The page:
45 years of marriage takes ‘work’

Since we last talked, an important milestone has been reached. The spouse and I chalked up 45 years of marriage. After this length of time in double harness, our celebrations commemorating the day have become somewhat uneventful. The highlight of the day for the spouse was making great strides toward repairing the livestock trailer that will be hauling the grandkids’ pigs and goats to the Fair next week. I canned beans and dill pickles. We did go out for dinner after our chores were done, but hurried home afterward to fall asleep in our respective chairs.

We have a working relationship. I can make him laugh. I can make him cuss. Peaks and valleys, that’s just life. Now that we’re getting older, we do have moments when we have raised our voices to one another, but that’s only because we’re both getting deaf as a board. In the summer when the windows are open, the neighbors don’t have to turn on the 6 o’clock news, they can hear it from our house.

Our ‘working relationship’ has always involved work. Last spring the spouse thought we needed to enlarge the garden. For some reason, I thought a space 50 feet wide by 500 feet long was large enough to feed the masses and have a few fish left over. Apparently I was wrong. He enlarged it with an addition measuring 50 feet by 125 feet. He needed room for a new planting of strawberries.

Let me tell you about our strawberry patch. With the abundant harvest this year, I am livingproof that strawberries are hazardous to your health. There is no shade in a strawberry patch and there are no recliners. My Methodist knee wouldn’t allow me to ‘crawl’ along the rows, so I had to bend over. That maneuver caused me to pinch my belly numerous times causing further discomfort, as if the 85 degree temperature wasn’t enough to contend with. While taking a water break, I glanced upward and to my surprise, six turkey vultures were circling overhead. I’m sure they were thinking…”there’s a juicy one down there!”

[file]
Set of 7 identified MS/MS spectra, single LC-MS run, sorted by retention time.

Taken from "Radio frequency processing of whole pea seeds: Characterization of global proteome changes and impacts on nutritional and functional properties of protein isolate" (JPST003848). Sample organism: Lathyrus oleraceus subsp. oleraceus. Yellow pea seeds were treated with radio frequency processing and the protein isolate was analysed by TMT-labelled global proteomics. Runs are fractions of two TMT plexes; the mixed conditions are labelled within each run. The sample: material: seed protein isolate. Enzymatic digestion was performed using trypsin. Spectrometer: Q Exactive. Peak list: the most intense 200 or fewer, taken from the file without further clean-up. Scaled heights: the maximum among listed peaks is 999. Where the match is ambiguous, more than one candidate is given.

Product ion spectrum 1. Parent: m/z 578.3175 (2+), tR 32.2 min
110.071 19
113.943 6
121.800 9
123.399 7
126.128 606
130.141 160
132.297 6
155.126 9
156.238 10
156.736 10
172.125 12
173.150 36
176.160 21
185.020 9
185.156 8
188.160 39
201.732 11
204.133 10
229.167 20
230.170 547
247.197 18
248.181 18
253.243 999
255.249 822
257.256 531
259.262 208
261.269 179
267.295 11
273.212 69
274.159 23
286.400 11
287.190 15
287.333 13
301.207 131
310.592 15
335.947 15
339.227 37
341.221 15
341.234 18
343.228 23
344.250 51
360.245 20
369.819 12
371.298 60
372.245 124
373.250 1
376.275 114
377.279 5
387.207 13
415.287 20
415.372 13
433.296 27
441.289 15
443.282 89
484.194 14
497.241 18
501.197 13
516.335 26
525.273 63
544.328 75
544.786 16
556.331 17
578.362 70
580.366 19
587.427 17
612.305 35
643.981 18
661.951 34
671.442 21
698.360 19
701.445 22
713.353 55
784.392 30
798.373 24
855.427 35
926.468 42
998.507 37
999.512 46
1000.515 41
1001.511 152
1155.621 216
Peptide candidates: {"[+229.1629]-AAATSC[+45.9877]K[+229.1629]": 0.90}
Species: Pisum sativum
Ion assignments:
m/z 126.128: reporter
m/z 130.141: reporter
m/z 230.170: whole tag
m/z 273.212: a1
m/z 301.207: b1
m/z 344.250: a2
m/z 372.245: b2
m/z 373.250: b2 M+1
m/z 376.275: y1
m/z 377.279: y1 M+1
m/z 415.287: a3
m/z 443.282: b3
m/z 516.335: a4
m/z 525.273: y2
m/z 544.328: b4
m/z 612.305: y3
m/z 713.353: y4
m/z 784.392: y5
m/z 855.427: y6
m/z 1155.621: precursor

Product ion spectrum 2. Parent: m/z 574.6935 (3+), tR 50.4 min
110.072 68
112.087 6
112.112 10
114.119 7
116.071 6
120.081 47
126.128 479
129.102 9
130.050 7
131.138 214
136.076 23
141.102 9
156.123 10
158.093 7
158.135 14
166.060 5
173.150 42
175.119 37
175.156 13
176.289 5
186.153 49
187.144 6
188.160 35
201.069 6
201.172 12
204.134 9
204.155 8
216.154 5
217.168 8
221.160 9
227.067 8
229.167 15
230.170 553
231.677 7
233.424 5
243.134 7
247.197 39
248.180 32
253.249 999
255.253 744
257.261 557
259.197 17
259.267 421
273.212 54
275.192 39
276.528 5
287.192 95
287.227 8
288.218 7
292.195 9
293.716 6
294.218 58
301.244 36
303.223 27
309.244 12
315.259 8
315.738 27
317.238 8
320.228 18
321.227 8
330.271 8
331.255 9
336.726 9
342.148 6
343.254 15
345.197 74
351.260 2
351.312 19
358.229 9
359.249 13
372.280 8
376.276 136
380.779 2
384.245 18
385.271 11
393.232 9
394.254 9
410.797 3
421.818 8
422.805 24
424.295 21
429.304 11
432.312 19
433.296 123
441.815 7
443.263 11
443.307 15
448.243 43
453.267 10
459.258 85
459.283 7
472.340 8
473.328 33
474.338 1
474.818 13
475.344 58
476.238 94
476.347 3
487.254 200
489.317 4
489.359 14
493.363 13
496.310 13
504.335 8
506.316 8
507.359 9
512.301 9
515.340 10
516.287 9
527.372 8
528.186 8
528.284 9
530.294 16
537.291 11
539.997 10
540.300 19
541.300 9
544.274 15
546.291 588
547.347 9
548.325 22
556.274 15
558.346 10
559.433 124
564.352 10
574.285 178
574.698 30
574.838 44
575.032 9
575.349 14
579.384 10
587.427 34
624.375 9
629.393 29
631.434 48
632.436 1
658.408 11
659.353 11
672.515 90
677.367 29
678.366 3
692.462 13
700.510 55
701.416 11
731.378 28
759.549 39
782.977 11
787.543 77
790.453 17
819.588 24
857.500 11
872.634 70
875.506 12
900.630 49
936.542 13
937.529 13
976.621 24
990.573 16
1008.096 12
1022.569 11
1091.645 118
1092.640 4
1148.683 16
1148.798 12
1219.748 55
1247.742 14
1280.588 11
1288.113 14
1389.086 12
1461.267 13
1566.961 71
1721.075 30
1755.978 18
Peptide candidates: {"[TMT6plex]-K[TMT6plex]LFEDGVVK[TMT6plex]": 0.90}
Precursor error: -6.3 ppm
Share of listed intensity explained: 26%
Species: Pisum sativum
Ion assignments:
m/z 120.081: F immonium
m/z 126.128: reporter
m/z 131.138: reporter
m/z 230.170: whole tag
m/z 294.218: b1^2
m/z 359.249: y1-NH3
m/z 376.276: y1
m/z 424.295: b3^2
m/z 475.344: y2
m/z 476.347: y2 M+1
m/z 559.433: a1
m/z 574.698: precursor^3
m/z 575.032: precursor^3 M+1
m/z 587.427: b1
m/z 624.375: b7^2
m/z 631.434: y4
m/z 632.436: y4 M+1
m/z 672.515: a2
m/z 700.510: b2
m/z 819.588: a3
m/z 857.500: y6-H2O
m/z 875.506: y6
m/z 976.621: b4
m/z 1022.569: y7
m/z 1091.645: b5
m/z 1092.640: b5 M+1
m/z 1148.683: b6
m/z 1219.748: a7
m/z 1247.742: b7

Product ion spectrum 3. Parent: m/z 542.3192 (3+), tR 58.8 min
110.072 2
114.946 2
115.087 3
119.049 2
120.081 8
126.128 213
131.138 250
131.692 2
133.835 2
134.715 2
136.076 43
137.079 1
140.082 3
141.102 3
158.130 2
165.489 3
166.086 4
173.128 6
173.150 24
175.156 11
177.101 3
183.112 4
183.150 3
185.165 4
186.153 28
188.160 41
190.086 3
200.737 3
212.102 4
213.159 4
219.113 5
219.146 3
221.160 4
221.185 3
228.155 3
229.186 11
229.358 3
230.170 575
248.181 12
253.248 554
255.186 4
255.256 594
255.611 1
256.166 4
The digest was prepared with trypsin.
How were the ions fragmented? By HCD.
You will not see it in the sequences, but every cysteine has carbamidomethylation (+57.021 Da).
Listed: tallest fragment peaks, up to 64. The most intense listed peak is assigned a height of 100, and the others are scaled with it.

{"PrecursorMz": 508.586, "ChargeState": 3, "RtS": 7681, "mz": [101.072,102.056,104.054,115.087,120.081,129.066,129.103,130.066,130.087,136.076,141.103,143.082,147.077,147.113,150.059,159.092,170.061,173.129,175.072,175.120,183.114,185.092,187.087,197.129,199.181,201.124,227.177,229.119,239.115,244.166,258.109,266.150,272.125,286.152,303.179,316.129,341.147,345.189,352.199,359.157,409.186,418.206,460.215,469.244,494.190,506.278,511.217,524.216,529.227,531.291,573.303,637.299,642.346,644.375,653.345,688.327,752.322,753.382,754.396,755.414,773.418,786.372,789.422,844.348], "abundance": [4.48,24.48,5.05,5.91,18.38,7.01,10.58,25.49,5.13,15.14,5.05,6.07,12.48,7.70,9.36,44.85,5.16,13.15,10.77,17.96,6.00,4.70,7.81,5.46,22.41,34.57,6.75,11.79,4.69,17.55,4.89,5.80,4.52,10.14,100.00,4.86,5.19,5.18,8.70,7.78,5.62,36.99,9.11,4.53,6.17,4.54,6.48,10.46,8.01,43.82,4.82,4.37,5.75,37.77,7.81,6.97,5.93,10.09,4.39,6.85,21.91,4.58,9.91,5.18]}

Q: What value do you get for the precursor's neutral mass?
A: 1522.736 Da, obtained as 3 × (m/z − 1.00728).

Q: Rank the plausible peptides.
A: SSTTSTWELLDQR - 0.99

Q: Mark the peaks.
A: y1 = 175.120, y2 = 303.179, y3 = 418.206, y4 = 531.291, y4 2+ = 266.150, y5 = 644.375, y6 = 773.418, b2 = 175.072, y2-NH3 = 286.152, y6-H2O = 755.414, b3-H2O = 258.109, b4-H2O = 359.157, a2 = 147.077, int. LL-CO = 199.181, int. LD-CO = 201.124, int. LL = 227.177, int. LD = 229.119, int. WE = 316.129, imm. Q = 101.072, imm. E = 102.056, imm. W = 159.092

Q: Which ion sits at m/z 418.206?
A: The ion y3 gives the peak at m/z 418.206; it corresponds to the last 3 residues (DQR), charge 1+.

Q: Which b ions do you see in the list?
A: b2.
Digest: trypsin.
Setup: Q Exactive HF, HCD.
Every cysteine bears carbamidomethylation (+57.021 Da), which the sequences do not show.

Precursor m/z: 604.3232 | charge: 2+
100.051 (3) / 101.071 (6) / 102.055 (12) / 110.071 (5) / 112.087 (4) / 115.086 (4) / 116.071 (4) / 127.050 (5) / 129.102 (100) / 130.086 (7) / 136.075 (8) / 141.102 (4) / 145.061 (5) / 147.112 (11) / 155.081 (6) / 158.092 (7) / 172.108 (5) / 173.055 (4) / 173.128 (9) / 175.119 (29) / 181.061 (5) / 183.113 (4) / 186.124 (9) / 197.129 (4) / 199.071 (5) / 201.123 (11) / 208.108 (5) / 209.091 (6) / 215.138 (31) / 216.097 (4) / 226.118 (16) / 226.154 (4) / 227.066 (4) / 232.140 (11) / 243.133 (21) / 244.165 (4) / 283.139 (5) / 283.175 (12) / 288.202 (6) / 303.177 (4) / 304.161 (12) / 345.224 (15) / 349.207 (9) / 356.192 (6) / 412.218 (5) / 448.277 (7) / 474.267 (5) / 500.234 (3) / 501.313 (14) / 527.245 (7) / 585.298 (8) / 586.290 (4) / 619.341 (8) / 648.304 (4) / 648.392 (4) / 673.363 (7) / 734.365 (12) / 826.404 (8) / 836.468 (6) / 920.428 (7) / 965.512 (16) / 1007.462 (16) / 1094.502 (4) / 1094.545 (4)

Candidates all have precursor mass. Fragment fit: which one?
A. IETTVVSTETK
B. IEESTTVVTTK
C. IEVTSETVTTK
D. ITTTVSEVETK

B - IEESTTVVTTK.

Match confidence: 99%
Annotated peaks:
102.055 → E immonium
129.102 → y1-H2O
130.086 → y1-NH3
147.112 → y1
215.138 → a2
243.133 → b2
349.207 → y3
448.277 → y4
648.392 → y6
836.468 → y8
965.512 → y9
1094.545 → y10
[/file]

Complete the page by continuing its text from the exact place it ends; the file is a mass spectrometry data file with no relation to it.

The strawberries were very good, and over the course of the season, more than 300 quarts were harvested, but we didn’t pick all of them, we ‘baited’ some friends. Every time we picked we’d drop a few quarts off at their house so they could enjoy the bounty. After a couple times the guilt set in, just as I’d planned. They offered to help pick. I graciously accepted, in fact I even offered to pick them up and drive them to the patch 30 miles away.

We had picked about 3 rows of the 10 row patch when our friends realized there was no way for them to escape. They had no personal means of transportation, just as I’d planned. That seemed to work this year, but my guess is it will be a cold day before they fall for that again.

After that experience, I suggested to the spouse that we only plant things that can be harvested in the upright position. My suggestion was noted, but tabled. Now the beans are being fruitful and multiplying. At least strawberries are red and can be seen easily, green beans are just like pickles, miss one and the evidence is there the next time shouting what a bad picker you are.

Well, we don’t seem to have any friends left, so the spouse has been picking the majority of the harvest and bringing it home for me to process. I feel like a squirrel storing nuts for the winter.

So after being married for 45 years, our ‘working’ relationship is still pretty sound. He puts up with my foolishness and I keep reminding him if he had bought me by the pound when we married, he could have practically doubled his investment by now.

As usual, P.J.

Pj646@centurytel.net

Author of “Uncommon Sense”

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Posted by Pauline Jaquish

Pauline Jaquish is the author of “Uncommon Sense.” You can reach her at Pj646@centurytel.net.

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